Online gaming has greatly increased in popularity in recent years, and with this has come a multiplicity of problems due to excessive involvement in gaming. Gaming disorder, both online and offline, has been defined for the first time in the draft of 11th revision of the International Classification of Diseases (ICD-11). National surveys have shown prevalence rates of gaming disorder/addiction of 10%–15% among young people in several Asian countries and of 1%–10% in their counterparts in some Western countries. Several diseases related to excessive gaming are now recognized, and clinics are being established to respond to individual, family, and community concerns, but many cases remain hidden. Gaming disorder shares many features with addictions due to psychoactive substances and with gambling disorder, and functional neuroimaging shows that similar areas of the brain are activated. Governments and health agencies worldwide are seeking for the effects of online gaming to be addressed, and for preventive approaches to be developed. Central to this effort is a need to delineate the nature of the problem, which is the purpose of the definitions in the draft of ICD-11.

Open access

Including gaming disorder in the ICD-11: The need to do so from a clinical and public health perspective

Commentary on: A weak scientific basis for gaming disorder: Let us err on the side of caution (van Rooij et al., 2018)

Journal of Behavioral Addictions
Authors:
Hans-Jürgen Rumpf
,
Sophia Achab
,
Joël Billieux
,
Henrietta Bowden-Jones
,
Natacha Carragher
,
Zsolt Demetrovics
,
Susumu Higuchi
,
Daniel L. King
,
Karl Mann
,
Marc Potenza
,
John B. Saunders
,
Max Abbott
,
Atul Ambekar
,
Osman Tolga Aricak
,
Sawitri Assanangkornchai
,
Norharlina Bahar
,
Guilherme Borges
,
Matthias Brand
,
Elda Mei-Lo Chan
,
Thomas Chung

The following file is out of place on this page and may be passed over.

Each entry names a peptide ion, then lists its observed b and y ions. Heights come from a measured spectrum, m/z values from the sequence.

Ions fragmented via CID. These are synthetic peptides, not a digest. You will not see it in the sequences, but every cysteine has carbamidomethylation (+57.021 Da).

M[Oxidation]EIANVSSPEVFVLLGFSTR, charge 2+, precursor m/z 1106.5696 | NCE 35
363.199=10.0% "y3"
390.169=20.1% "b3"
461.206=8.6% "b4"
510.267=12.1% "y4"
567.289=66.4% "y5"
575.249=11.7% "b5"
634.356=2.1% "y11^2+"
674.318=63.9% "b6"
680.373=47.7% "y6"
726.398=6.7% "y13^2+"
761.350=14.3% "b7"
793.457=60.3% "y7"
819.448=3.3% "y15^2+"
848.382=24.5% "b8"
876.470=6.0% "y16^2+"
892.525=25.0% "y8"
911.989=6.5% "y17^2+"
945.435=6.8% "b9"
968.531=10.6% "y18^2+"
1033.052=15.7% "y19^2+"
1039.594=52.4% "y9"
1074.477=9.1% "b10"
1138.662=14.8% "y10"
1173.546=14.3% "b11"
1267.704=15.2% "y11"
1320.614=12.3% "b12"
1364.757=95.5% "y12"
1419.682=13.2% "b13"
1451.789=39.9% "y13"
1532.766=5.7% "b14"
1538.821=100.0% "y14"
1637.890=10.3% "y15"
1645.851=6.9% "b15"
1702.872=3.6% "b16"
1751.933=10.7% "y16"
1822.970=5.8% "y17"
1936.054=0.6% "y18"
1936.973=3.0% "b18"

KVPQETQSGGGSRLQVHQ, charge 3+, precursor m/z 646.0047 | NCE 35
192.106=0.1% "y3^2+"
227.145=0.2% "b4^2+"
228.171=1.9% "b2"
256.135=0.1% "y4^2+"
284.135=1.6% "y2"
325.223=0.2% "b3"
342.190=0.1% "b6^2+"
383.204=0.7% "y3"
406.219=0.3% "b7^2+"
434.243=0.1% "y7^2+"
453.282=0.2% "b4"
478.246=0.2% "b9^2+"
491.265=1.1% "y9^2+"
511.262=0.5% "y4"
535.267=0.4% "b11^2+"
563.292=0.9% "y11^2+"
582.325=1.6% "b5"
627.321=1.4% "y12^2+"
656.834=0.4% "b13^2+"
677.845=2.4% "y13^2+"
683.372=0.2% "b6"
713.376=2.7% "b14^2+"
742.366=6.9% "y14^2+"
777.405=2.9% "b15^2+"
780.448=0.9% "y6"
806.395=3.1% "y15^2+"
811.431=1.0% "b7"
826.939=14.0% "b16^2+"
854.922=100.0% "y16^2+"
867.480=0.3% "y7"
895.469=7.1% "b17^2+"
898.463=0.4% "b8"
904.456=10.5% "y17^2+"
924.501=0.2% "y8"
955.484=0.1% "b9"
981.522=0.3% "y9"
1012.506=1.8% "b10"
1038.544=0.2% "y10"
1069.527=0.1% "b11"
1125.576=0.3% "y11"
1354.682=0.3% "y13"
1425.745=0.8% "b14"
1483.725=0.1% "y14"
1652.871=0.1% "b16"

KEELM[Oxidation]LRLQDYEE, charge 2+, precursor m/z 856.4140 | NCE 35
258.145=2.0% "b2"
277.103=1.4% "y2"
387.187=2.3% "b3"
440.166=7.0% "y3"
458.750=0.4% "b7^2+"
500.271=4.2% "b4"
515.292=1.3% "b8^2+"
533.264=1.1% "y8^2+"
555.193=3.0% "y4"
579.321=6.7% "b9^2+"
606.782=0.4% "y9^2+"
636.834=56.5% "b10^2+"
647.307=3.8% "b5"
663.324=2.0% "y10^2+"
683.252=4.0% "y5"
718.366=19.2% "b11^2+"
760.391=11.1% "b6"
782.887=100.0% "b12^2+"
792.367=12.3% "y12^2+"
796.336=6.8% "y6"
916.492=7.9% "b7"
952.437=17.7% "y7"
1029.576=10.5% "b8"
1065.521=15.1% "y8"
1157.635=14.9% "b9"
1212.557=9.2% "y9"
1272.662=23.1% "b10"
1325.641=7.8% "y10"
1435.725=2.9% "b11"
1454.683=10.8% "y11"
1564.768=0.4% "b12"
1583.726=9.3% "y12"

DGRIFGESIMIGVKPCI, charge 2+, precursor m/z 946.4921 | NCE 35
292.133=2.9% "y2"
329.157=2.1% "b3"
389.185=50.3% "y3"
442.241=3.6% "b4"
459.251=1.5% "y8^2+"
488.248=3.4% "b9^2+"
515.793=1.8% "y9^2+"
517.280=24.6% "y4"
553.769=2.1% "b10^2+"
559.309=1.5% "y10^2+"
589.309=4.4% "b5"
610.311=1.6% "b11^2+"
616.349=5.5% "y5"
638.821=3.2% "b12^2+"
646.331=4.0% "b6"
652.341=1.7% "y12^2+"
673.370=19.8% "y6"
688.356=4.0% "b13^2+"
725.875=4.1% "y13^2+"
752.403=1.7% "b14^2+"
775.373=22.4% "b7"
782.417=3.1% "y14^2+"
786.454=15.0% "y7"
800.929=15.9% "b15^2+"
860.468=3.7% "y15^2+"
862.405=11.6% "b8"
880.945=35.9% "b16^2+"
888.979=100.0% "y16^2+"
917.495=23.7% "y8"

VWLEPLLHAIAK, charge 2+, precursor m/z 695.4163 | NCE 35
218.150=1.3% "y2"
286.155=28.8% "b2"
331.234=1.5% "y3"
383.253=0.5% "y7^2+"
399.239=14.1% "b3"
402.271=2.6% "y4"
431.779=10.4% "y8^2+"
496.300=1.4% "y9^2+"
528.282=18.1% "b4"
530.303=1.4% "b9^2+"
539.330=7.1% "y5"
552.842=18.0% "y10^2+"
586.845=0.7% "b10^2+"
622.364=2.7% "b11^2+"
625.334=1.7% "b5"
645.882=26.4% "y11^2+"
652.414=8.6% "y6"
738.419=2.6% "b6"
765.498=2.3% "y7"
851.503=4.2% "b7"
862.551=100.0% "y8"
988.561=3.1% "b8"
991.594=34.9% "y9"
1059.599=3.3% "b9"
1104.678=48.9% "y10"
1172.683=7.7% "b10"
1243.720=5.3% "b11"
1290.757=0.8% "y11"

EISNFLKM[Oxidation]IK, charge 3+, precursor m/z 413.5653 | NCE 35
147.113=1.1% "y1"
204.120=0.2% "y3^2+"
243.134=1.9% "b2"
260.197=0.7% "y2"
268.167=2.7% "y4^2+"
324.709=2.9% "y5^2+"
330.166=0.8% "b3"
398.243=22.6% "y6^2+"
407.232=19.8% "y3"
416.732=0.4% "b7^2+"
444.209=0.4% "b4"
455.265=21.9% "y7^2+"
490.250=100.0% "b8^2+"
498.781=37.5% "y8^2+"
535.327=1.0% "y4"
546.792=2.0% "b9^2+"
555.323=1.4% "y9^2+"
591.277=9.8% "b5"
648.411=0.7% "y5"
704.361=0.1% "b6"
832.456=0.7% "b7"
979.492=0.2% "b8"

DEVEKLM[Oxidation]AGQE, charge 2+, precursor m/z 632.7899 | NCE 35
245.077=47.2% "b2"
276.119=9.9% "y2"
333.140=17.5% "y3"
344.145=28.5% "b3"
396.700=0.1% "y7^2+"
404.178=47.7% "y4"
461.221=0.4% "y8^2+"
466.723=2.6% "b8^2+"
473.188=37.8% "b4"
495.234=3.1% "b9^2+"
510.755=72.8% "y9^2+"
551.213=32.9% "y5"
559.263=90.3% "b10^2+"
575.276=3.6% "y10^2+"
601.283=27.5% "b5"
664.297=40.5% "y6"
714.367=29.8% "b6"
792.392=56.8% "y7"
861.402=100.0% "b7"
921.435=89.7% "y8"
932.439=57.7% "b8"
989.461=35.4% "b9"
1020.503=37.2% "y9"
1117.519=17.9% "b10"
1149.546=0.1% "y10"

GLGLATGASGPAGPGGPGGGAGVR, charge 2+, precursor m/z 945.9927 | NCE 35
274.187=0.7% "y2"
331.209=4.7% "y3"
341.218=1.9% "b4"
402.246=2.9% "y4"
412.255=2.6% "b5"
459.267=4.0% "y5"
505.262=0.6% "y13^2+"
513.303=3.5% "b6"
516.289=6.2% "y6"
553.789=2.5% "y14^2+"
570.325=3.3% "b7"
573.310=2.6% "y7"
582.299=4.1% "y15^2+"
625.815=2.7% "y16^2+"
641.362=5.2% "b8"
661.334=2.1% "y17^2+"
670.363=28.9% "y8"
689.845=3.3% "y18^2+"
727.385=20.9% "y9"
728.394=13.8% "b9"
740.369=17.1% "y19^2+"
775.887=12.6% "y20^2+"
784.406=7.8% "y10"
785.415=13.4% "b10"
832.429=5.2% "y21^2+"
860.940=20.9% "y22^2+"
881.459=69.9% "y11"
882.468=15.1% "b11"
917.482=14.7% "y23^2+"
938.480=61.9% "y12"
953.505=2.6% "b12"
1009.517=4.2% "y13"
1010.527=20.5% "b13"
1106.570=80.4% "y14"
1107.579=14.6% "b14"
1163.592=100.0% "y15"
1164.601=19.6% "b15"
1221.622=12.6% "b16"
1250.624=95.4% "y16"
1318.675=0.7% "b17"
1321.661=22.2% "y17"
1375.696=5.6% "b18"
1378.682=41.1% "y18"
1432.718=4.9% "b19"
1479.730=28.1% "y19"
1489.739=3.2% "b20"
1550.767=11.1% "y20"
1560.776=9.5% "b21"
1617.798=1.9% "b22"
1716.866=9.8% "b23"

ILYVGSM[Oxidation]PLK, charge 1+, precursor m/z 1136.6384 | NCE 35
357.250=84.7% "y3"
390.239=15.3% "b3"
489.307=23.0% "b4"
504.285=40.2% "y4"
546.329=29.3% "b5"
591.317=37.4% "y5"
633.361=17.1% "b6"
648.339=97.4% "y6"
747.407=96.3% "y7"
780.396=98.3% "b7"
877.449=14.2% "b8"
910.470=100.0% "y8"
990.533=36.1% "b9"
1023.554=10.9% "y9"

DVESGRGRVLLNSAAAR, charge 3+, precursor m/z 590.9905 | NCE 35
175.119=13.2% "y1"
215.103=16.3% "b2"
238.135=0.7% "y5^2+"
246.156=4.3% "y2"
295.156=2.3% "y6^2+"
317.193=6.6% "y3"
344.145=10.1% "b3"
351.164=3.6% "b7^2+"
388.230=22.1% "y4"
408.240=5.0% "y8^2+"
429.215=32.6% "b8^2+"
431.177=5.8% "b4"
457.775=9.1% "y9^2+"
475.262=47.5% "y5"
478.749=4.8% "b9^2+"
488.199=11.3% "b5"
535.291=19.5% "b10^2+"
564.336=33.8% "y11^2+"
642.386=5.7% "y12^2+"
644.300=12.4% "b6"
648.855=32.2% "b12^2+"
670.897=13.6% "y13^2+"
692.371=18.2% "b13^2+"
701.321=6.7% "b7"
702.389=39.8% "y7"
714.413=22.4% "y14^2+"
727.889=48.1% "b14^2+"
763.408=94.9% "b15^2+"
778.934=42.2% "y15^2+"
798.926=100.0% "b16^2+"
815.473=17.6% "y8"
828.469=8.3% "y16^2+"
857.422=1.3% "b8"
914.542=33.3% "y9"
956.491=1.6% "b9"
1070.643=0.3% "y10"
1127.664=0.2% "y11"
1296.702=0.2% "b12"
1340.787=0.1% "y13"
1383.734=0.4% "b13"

,
Jeff Derevensky
,
Ahmad El Kashef
,
Michael Farrell
,
Naomi A. Fineberg
,
Claudia Gandin
,
Douglas A. Gentile
,
Mark D. Griffiths
,
Anna E. Goudriaan
,
Marie Grall-Bronnec
,
Wei Hao
,
David C. Hodgins
,
Patrick Ip
,
Orsolya Király
,
Hae Kook Lee
,
Daria Kuss
,
Jeroen S. Lemmens
,
Jiang Long
,
Olatz Lopez-Fernandez
,
Satoko Mihara
,
Nancy M. Petry
,
Halley M. Pontes
,
Afarin Rahimi-Movaghar
,
Florian Rehbein
,
Jürgen Rehm
,
Emanuele Scafato
,
Manoi Sharma
,
Daniel Spritzer
,
Dan J. Stein
,
Philip Tam
,
Aviv Weinstein
,
Hans-Ulrich Wittchen
,
Klaus Wölfling
,
Daniele Zullino
, and
Vladimir Poznyak

The proposed introduction of gaming disorder (GD) in the 11th revision of the International Classification of Diseases (ICD-11) developed by the World Health Organization (WHO) has led to a lively debate over the past year. Besides the broad support for the decision in the academic press, a recent publication by van Rooij et al. (2018) repeated the criticism raised against the inclusion of GD in ICD-11 by Aarseth et al. (2017). We argue that this group of researchers fails to recognize the clinical and public health considerations, which support the WHO perspective. It is important to recognize a range of biases that may influence this debate; in particular, the gaming industry may wish to diminish its responsibility by claiming that GD is not a public health problem, a position which maybe supported by arguments from scholars based in media psychology, computer games research, communication science, and related disciplines. However, just as with any other disease or disorder in the ICD-11, the decision whether or not to include GD is based on clinical evidence and public health needs. Therefore, we reiterate our conclusion that including GD reflects the essence of the ICD and will facilitate treatment and prevention for those who need it.

Open access